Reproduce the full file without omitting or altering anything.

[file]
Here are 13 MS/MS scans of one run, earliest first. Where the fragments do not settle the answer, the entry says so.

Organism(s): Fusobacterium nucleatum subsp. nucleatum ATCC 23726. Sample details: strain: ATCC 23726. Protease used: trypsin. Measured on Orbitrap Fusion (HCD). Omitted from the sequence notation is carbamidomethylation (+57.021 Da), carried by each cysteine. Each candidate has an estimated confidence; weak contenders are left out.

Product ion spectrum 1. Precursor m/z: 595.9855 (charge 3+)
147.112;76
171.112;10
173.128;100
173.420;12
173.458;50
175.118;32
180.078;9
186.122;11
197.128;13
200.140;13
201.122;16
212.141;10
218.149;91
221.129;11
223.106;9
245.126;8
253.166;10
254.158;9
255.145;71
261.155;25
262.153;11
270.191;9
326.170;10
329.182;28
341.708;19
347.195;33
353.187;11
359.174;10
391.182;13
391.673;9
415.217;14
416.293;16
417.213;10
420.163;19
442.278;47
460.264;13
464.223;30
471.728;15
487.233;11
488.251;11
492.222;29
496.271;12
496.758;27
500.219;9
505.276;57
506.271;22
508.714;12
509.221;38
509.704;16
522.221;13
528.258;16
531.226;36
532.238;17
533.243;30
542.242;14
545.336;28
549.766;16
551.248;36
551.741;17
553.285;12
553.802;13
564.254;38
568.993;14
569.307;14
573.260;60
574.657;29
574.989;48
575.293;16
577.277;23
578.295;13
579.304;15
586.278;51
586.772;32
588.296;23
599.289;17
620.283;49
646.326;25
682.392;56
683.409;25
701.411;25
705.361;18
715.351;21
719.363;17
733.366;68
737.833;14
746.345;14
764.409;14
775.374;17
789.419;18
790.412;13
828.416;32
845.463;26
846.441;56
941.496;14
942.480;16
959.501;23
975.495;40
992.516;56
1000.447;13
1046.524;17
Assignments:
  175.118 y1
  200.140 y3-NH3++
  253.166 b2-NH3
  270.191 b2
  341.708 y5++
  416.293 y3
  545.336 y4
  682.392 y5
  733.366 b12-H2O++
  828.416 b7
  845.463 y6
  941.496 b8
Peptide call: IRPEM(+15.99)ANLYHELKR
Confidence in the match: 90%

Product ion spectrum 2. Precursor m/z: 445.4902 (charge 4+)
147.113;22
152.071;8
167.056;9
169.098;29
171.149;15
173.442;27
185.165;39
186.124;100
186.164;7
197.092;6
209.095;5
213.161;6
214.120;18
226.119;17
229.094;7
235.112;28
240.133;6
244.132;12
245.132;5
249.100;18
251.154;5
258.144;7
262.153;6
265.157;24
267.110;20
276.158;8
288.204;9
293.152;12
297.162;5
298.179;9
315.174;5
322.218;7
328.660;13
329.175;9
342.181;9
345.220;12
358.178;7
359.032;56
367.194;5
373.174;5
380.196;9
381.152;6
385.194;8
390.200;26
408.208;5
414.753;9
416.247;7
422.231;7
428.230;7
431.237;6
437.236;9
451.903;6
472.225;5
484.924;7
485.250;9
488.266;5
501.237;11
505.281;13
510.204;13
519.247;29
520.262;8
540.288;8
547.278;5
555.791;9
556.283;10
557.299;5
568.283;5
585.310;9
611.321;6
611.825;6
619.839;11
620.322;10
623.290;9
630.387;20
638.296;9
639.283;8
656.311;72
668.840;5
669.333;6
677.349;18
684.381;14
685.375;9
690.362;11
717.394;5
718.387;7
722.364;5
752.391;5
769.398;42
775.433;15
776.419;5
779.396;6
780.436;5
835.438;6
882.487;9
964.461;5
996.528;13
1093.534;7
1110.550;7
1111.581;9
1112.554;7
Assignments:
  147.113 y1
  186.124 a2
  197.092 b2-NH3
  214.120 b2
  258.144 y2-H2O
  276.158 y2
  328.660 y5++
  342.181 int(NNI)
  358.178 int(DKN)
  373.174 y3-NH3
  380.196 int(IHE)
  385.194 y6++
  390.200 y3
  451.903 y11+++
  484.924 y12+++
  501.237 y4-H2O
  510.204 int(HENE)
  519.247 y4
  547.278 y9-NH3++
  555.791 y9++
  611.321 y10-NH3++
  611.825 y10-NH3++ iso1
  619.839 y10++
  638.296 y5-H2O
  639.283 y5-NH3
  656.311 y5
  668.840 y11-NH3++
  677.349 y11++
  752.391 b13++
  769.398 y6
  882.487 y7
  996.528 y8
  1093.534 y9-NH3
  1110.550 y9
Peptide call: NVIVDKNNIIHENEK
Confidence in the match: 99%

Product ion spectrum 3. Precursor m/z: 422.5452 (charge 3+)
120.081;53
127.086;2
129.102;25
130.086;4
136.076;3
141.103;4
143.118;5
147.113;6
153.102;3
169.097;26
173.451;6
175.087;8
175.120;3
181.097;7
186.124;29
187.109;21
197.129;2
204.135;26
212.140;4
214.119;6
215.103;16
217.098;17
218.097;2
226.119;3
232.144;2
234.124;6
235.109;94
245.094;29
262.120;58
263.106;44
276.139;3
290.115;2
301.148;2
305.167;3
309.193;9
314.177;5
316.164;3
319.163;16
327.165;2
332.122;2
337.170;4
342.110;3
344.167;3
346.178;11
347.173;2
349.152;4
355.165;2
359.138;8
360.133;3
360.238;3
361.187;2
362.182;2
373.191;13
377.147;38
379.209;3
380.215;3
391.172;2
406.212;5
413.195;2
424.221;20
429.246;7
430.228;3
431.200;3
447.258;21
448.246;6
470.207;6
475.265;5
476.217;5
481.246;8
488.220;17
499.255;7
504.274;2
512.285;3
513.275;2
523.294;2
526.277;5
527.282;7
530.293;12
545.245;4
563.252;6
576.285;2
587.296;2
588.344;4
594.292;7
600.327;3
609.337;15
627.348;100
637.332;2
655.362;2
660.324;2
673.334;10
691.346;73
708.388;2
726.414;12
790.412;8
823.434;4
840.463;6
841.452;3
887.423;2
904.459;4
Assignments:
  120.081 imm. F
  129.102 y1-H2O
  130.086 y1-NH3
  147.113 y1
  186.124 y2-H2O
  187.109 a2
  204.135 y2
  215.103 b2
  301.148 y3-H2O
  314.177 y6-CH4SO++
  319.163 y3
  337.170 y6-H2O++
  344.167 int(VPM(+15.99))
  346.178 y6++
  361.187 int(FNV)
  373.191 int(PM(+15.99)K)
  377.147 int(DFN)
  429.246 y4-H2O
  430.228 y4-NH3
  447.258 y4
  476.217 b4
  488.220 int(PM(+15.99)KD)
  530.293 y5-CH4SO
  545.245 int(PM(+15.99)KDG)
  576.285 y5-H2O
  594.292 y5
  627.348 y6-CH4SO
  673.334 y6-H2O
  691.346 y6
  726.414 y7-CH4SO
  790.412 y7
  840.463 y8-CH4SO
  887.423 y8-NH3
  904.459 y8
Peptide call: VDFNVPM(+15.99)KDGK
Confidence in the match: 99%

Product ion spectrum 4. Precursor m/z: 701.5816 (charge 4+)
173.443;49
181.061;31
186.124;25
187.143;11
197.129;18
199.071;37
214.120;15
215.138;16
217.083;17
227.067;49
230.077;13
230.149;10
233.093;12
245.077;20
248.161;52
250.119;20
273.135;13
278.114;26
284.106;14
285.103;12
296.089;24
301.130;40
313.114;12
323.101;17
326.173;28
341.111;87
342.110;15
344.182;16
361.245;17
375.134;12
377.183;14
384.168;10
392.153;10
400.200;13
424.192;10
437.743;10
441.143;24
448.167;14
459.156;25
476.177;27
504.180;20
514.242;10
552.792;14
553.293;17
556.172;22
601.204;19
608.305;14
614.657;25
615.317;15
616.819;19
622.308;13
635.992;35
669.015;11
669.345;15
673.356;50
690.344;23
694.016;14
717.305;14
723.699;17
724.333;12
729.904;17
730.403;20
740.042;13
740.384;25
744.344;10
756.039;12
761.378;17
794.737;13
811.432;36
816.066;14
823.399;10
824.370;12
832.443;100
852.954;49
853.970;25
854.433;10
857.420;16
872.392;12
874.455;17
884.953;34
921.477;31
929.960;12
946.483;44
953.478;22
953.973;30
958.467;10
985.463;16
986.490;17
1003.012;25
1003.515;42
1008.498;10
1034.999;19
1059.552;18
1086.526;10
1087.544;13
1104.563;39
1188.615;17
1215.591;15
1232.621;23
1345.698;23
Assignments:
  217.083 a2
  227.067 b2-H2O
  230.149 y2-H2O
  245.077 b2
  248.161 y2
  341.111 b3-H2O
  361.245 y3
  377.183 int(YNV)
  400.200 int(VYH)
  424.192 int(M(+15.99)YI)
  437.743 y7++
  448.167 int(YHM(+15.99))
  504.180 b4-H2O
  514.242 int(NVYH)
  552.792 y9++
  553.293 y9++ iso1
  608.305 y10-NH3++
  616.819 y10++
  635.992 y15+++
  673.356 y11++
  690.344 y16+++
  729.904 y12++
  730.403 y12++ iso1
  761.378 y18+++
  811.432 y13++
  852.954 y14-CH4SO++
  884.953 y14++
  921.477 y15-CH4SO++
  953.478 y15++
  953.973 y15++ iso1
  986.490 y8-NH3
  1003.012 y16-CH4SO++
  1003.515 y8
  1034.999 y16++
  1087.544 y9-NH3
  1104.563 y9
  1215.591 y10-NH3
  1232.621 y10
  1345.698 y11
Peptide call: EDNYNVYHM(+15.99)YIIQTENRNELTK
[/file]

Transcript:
Here are 13 MS/MS scans of one run, earliest first. Where the fragments do not settle the answer, the entry says so.

Organism(s): Fusobacterium nucleatum subsp. nucleatum ATCC 23726. Sample details: strain: ATCC 23726. Protease used: trypsin. Measured on Orbitrap Fusion (HCD). Omitted from the sequence notation is carbamidomethylation (+57.021 Da), carried by each cysteine. Each candidate has an estimated confidence; weak contenders are left out.

Product ion spectrum 1. Precursor m/z: 595.9855 (charge 3+)
147.112;76
171.112;10
173.128;100
173.420;12
173.458;50
175.118;32
180.078;9
186.122;11
197.128;13
200.140;13
201.122;16
212.141;10
218.149;91
221.129;11
223.106;9
245.126;8
253.166;10
254.158;9
255.145;71
261.155;25
262.153;11
270.191;9
326.170;10
329.182;28
341.708;19
347.195;33
353.187;11
359.174;10
391.182;13
391.673;9
415.217;14
416.293;16
417.213;10
420.163;19
442.278;47
460.264;13
464.223;30
471.728;15
487.233;11
488.251;11
492.222;29
496.271;12
496.758;27
500.219;9
505.276;57
506.271;22
508.714;12
509.221;38
509.704;16
522.221;13
528.258;16
531.226;36
532.238;17
533.243;30
542.242;14
545.336;28
549.766;16
551.248;36
551.741;17
553.285;12
553.802;13
564.254;38
568.993;14
569.307;14
573.260;60
574.657;29
574.989;48
575.293;16
577.277;23
578.295;13
579.304;15
586.278;51
586.772;32
588.296;23
599.289;17
620.283;49
646.326;25
682.392;56
683.409;25
701.411;25
705.361;18
715.351;21
719.363;17
733.366;68
737.833;14
746.345;14
764.409;14
775.374;17
789.419;18
790.412;13
828.416;32
845.463;26
846.441;56
941.496;14
942.480;16
959.501;23
975.495;40
992.516;56
1000.447;13
1046.524;17
Assignments:
  175.118 y1
  200.140 y3-NH3++
  253.166 b2-NH3
  270.191 b2
  341.708 y5++
  416.293 y3
  545.336 y4
  682.392 y5
  733.366 b12-H2O++
  828.416 b7
  845.463 y6
  941.496 b8
Peptide call: IRPEM(+15.99)ANLYHELKR
Confidence in the match: 90%

Product ion spectrum 2. Precursor m/z: 445.4902 (charge 4+)
147.113;22
152.071;8
167.056;9
169.098;29
171.149;15
173.442;27
185.165;39
186.124;100
186.164;7
197.092;6
209.095;5
213.161;6
214.120;18
226.119;17
229.094;7
235.112;28
240.133;6
244.132;12
245.132;5
249.100;18
251.154;5
258.144;7
262.153;6
265.157;24
267.110;20
276.158;8
288.204;9
293.152;12
297.162;5
298.179;9
315.174;5
322.218;7
328.660;13
329.175;9
342.181;9
345.220;12
358.178;7
359.032;56
367.194;5
373.174;5
380.196;9
381.152;6
385.194;8
390.200;26
408.208;5
414.753;9
416.247;7
422.231;7
428.230;7
431.237;6
437.236;9
451.903;6
472.225;5
484.924;7
485.250;9
488.266;5
501.237;11
505.281;13
510.204;13
519.247;29
520.262;8
540.288;8
547.278;5
555.791;9
556.283;10
557.299;5
568.283;5
585.310;9
611.321;6
611.825;6
619.839;11
620.322;10
623.290;9
630.387;20
638.296;9
639.283;8
656.311;72
668.840;5
669.333;6
677.349;18
684.381;14
685.375;9
690.362;11
717.394;5
718.387;7
722.364;5
752.391;5
769.398;42
775.433;15
776.419;5
779.396;6
780.436;5
835.438;6
882.487;9
964.461;5
996.528;13
1093.534;7
1110.550;7
1111.581;9
1112.554;7
Assignments:
  147.113 y1
  186.124 a2
  197.092 b2-NH3
  214.120 b2
  258.144 y2-H2O
  276.158 y2
  328.660 y5++
  342.181 int(NNI)
  358.178 int(DKN)
  373.174 y3-NH3
  380.196 int(IHE)
  385.194 y6++
  390.200 y3
  451.903 y11+++
  484.924 y12+++
  501.237 y4-H2O
  510.204 int(HENE)
  519.247 y4
  547.278 y9-NH3++
  555.791 y9++
  611.321 y10-NH3++
  611.825 y10-NH3++ iso1
  619.839 y10++
  638.296 y5-H2O
  639.283 y5-NH3
  656.311 y5
  668.840 y11-NH3++
  677.349 y11++
  752.391 b13++
  769.398 y6
  882.487 y7
  996.528 y8
  1093.534 y9-NH3
  1110.550 y9
Peptide call: NVIVDKNNIIHENEK
Confidence in the match: 99%

Product ion spectrum 3. Precursor m/z: 422.5452 (charge 3+)
120.081;53
127.086;2
129.102;25
130.086;4
136.076;3
141.103;4
143.118;5
147.113;6
153.102;3
169.097;26
173.451;6
175.087;8
175.120;3
181.097;7
186.124;29
187.109;21
197.129;2
204.135;26
212.140;4
214.119;6
215.103;16
217.098;17
218.097;2
226.119;3
232.144;2
234.124;6
235.109;94
245.094;29
262.120;58
263.106;44
276.139;3
290.115;2
301.148;2
305.167;3
309.193;9
314.177;5
316.164;3
319.163;16
327.165;2
332.122;2
337.170;4
342.110;3
344.167;3
346.178;11
347.173;2
349.152;4
355.165;2
359.138;8
360.133;3
360.238;3
361.187;2
362.182;2
373.191;13
377.147;38
379.209;3
380.215;3
391.172;2
406.212;5
413.195;2
424.221;20
429.246;7
430.228;3
431.200;3
447.258;21
448.246;6
470.207;6
475.265;5
476.217;5
481.246;8
488.220;17
499.255;7
504.274;2
512.285;3
513.275;2
523.294;2
526.277;5
527.282;7
530.293;12
545.245;4
563.252;6
576.285;2
587.296;2
588.344;4
594.292;7
600.327;3
609.337;15
627.348;100
637.332;2
655.362;2
660.324;2
673.334;10
691.346;73
708.388;2
726.414;12
790.412;8
823.434;4
840.463;6
841.452;3
887.423;2
904.459;4
Assignments:
  120.081 imm. F
  129.102 y1-H2O
  130.086 y1-NH3
  147.113 y1
  186.124 y2-H2O
  187.109 a2
  204.135 y2
  215.103 b2
  301.148 y3-H2O
  314.177 y6-CH4SO++
  319.163 y3
  337.170 y6-H2O++
  344.167 int(VPM(+15.99))
  346.178 y6++
  361.187 int(FNV)
  373.191 int(PM(+15.99)K)
  377.147 int(DFN)
  429.246 y4-H2O
  430.228 y4-NH3
  447.258 y4
  476.217 b4
  488.220 int(PM(+15.99)KD)
  530.293 y5-CH4SO
  545.245 int(PM(+15.99)KDG)
  576.285 y5-H2O
  594.292 y5
  627.348 y6-CH4SO
  673.334 y6-H2O
  691.346 y6
  726.414 y7-CH4SO
  790.412 y7
  840.463 y8-CH4SO
  887.423 y8-NH3
  904.459 y8
Peptide call: VDFNVPM(+15.99)KDGK
Confidence in the match: 99%

Product ion spectrum 4. Precursor m/z: 701.5816 (charge 4+)
173.443;49
181.061;31
186.124;25
187.143;11
197.129;18
199.071;37
214.120;15
215.138;16
217.083;17
227.067;49
230.077;13
230.149;10
233.093;12
245.077;20
248.161;52
250.119;20
273.135;13
278.114;26
284.106;14
285.103;12
296.089;24
301.130;40
313.114;12
323.101;17
326.173;28
341.111;87
342.110;15
344.182;16
361.245;17
375.134;12
377.183;14
384.168;10
392.153;10
400.200;13
424.192;10
437.743;10
441.143;24
448.167;14
459.156;25
476.177;27
504.180;20
514.242;10
552.792;14
553.293;17
556.172;22
601.204;19
608.305;14
614.657;25
615.317;15
616.819;19
622.308;13
635.992;35
669.015;11
669.345;15
673.356;50
690.344;23
694.016;14
717.305;14
723.699;17
724.333;12
729.904;17
730.403;20
740.042;13
740.384;25
744.344;10
756.039;12
761.378;17
794.737;13
811.432;36
816.066;14
823.399;10
824.370;12
832.443;100
852.954;49
853.970;25
854.433;10
857.420;16
872.392;12
874.455;17
884.953;34
921.477;31
929.960;12
946.483;44
953.478;22
953.973;30
958.467;10
985.463;16
986.490;17
1003.012;25
1003.515;42
1008.498;10
1034.999;19
1059.552;18
1086.526;10
1087.544;13
1104.563;39
1188.615;17
1215.591;15
1232.621;23
1345.698;23
Assignments:
  217.083 a2
  227.067 b2-H2O
  230.149 y2-H2O
  245.077 b2
  248.161 y2
  341.111 b3-H2O
  361.245 y3
  377.183 int(YNV)
  400.200 int(VYH)
  424.192 int(M(+15.99)YI)
  437.743 y7++
  448.167 int(YHM(+15.99))
  504.180 b4-H2O
  514.242 int(NVYH)
  552.792 y9++
  553.293 y9++ iso1
  608.305 y10-NH3++
  616.819 y10++
  635.992 y15+++
  673.356 y11++
  690.344 y16+++
  729.904 y12++
  730.403 y12++ iso1
  761.378 y18+++
  811.432 y13++
  852.954 y14-CH4SO++
  884.953 y14++
  921.477 y15-CH4SO++
  953.478 y15++
  953.973 y15++ iso1
  986.490 y8-NH3
  1003.012 y16-CH4SO++
  1003.515 y8
  1034.999 y16++
  1087.544 y9-NH3
  1104.563 y9
  1215.591 y10-NH3
  1232.621 y10
  1345.698 y11
Peptide call: EDNYNVYHM(+15.99)YIIQTENRNELTK